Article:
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#FaithinPartnership

Three new reports on partnership working between faith and local government.

#MyManifesto- Power brokers and activators reporting for duty!

Now is the time to start making a noise ahead of the general election. The battle lines have not been drawn quite yet: the parties are still trying out sound bites – just listen to how any Tory MP answering questions pivots back to economic recovery. Nothing is set in stone, as you will have heard from my video on our trip to Downing Street; the manifestos have not been signed off, and politicians are still looking to woo us to their cause (they just want to know what our cause is so they can make it theirs!)

A quick look at our Together in Service site where social action projects are listed gives a glimpse of the work that faith-based organisations are doing every week throughout the UK. Whether it’s

  • voice, or
  • advocacy, or
  • providers of solutions

– faith organisations are an important facet of civil society, the very glue of communities. ‘Voice’ relates to the size and scope of the population of faith in the UK: the vast majority of people adhere to faith. ‘Advocacy’ goes some way to describing the role that faith groups play in reaching and magnifying the voices of those who are seldom heard or who are furthest from the levers of power and influence. ‘Providers of solutions’ describes the dynamic in many faith communities, whereby people don’t stand on the outskirts of a problem, sniping about what should be done, but roll up their sleeves and provide solutions and services. This practical edge to faith is what we wanted to emphasise when we launched the book Faith with its Sleeves Rolled Up.

As members of this growing, vibrant part of British society, people of faith are not just passers-by, but potential power brokers and activators for civil society.  In the post-Scottish referendum United Kingdom, with the growth of UKIP and other new or fringe political expressions (the Whig party was re-launched this year), every commentator talks of the pending bankruptcy of the current political establishment.  Whatever happens in May 2015, all recognise that there has to be a devolution of power, localism with teeth and a legitimising of the apparatus of representation and political expression.  Who better than faith communities, with congregations and a trusted position that political parties can only dream of?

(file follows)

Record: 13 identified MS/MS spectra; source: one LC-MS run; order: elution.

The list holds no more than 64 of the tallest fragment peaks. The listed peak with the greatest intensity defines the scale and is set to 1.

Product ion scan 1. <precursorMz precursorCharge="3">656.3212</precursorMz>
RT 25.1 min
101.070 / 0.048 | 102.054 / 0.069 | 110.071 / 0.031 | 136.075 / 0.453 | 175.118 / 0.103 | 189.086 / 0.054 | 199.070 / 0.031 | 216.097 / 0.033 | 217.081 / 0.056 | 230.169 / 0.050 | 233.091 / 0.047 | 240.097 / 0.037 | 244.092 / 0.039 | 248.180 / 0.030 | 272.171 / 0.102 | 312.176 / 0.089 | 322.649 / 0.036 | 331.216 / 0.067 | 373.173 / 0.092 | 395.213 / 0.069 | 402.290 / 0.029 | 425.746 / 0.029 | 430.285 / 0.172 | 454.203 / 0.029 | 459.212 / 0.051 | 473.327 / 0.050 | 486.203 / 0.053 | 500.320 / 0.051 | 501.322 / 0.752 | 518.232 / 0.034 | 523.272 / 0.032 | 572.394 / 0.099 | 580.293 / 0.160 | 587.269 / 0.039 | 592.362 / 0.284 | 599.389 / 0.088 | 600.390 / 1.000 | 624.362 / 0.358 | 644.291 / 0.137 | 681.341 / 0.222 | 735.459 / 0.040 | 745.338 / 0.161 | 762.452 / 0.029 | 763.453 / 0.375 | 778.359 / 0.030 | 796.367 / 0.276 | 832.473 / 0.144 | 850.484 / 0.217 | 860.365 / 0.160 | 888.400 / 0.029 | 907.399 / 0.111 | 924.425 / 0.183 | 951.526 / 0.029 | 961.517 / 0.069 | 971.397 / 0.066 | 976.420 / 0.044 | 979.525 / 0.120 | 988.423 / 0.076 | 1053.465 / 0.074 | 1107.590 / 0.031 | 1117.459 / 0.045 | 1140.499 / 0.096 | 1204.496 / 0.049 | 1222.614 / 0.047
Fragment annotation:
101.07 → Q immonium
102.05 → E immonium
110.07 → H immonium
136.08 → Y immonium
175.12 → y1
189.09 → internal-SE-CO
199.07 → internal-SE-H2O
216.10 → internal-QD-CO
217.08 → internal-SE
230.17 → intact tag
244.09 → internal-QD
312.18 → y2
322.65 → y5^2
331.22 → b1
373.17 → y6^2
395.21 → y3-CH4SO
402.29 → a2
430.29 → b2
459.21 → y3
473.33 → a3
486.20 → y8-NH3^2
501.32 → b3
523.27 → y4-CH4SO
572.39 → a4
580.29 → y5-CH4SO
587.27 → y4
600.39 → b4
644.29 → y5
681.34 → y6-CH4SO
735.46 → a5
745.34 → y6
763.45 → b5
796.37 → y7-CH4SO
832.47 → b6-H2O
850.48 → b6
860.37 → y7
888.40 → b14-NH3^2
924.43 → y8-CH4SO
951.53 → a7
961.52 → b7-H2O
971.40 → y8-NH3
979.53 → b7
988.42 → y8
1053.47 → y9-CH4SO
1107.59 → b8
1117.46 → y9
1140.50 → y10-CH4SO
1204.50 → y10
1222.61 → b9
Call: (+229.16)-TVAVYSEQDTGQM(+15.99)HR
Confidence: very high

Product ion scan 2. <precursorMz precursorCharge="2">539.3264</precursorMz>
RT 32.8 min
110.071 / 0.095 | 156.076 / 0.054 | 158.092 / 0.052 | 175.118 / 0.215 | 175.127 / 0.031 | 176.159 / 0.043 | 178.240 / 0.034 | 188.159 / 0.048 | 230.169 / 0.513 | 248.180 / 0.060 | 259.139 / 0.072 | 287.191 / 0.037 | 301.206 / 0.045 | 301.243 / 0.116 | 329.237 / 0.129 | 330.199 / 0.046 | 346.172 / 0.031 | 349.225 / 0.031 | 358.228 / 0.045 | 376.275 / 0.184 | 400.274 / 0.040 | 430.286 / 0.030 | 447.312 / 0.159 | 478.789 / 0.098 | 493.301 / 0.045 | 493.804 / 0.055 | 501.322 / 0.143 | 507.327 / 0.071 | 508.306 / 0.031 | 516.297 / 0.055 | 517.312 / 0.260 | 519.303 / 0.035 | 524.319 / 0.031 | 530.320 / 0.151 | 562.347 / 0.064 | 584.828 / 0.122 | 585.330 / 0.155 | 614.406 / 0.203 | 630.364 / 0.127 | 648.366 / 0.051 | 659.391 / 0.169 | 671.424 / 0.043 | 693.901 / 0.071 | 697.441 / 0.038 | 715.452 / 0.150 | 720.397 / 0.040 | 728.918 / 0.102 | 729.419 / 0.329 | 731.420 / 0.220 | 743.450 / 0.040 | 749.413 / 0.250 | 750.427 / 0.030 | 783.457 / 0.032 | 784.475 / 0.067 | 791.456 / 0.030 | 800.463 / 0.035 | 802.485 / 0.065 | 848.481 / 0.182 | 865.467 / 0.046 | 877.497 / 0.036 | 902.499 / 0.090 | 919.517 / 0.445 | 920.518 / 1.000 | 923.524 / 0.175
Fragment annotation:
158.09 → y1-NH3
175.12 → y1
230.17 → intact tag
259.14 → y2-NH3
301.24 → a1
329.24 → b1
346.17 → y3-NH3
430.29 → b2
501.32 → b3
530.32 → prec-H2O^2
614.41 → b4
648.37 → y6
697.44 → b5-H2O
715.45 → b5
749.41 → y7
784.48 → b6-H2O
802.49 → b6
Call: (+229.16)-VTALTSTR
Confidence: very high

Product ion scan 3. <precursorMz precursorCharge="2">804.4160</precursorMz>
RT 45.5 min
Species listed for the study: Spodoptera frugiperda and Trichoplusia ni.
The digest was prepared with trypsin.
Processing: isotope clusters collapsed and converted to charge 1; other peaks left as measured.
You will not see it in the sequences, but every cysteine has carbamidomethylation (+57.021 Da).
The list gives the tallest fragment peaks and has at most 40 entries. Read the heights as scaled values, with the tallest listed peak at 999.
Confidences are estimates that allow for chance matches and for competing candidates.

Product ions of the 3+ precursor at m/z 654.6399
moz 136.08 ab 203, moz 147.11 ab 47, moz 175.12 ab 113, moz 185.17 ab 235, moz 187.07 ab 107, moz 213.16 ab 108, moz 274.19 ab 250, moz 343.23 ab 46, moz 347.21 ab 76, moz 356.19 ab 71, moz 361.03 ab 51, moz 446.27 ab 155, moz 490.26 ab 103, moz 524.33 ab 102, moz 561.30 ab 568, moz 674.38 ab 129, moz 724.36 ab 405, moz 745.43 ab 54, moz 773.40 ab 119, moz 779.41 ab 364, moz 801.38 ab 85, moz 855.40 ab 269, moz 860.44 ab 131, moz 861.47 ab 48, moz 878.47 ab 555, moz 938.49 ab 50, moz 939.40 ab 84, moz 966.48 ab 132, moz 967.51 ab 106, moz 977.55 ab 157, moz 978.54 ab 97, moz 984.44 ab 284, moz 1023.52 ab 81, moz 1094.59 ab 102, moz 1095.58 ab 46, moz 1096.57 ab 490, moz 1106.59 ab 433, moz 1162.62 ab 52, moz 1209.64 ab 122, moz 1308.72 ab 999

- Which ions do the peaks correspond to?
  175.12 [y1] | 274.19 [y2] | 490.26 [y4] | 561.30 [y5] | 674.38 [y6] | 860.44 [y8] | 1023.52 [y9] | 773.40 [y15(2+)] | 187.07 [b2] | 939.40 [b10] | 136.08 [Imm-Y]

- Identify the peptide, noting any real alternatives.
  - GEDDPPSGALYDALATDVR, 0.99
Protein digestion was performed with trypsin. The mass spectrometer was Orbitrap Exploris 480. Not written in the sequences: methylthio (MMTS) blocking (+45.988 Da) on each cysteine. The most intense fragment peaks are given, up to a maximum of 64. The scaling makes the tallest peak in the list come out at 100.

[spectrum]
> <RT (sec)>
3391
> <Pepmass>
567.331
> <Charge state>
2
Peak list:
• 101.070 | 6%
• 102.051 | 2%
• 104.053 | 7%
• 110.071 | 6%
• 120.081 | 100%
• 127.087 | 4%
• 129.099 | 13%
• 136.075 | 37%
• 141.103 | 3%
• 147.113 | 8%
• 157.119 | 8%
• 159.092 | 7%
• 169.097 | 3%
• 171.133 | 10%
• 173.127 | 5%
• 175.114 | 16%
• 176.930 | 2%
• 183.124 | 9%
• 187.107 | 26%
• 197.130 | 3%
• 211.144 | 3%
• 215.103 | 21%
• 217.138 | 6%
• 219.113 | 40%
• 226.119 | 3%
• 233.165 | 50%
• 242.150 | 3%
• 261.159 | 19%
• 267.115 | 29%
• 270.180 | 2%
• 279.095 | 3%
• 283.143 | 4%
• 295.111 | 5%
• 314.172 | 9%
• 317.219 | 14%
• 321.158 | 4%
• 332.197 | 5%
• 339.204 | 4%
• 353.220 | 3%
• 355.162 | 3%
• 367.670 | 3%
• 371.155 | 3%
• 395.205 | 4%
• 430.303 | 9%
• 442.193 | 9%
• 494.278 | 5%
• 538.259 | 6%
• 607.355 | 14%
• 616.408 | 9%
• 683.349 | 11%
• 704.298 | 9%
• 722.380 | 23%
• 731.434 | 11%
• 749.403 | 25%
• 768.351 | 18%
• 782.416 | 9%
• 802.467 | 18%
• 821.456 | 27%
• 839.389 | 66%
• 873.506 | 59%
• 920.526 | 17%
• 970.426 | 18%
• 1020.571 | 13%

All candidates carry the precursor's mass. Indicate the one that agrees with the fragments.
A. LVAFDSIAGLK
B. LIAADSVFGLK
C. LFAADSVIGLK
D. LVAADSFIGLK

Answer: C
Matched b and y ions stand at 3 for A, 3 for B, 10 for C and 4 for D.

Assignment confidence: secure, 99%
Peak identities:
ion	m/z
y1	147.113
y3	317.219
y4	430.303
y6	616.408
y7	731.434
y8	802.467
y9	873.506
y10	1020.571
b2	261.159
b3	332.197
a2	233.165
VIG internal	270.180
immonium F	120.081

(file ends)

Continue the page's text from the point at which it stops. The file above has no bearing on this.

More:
Far too often the state, whether that be national or local government, comes to the voluntary sector – and faith in particular – only when it is out of money, ideas or willpower. It requests aid too little, too late. This is ridiculous when again and again, faith communities have proved to be the ‘first in and last out’ of difficult situations, with longevity and commitment that is second to none.

With our work at the party conferences this year, our own conference on 19 November at Church House, Westminster – ‘Faith too significant to ignore’ – and the Twitter hashtag #MyManifesto, we want to support and magnify the voice and challenge of faith in our nation. Let’s challenge our political representatives to say how they view faith as a part of society. What part do they want to see faith play? What commitments will local parliamentary candidates put in their local manifestos? How will they be held to account on their promises around faith?

Jon Cruddas MP, among others, will be joining us on 19 November. He is leading Labour’s policy review and worth hearing – we expect a lively Q&A.

One thing that can serve MPs and local councillors who want to work with their communities is the Faith Covenant, which has been developed by the APPG on Faith and Society. This is a set of key principles which local authorities and faith groups can sign up to to show their commitment to working well together.

So, if we agree that faith is too significant to ignore – what should we do about it?

  1. Campaign – sign the campaign wall and say why you think faith is significant.
  2. Join us at the conference on 19 November (some discounts still available for members).
  3. Get ready to articulate what your faith community and others contribute to your local area. Watch out for the Cinnamon Faith Action Audits, or do a quick review of your own group’s impact with our Local Impact Assessment (you can also email us for your copy: [email protected]).
  4. Tell your MP, and other candidates – ask them to make pledges in their constituency manifesto about how they plan to recognise faith as a vital part of the local community and how this will be demonstrated in their first 100 days in office.

Lastly, tell me how you are getting on!

[email protected]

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Photo credit- Bracknell Forest Council (used under creative commons licence)

About Daniel Singleton

National Executive Director

Daniel Singleton has been the National Executive Director of FaithAction since 2007. In this role Daniel has become influential in a number of government departments, highlighting the significant part that faith-based organisations are playing in communities around the UK. Daniel also meets regularly with FaithAction member organisations to help them move forward and develop in their delivery.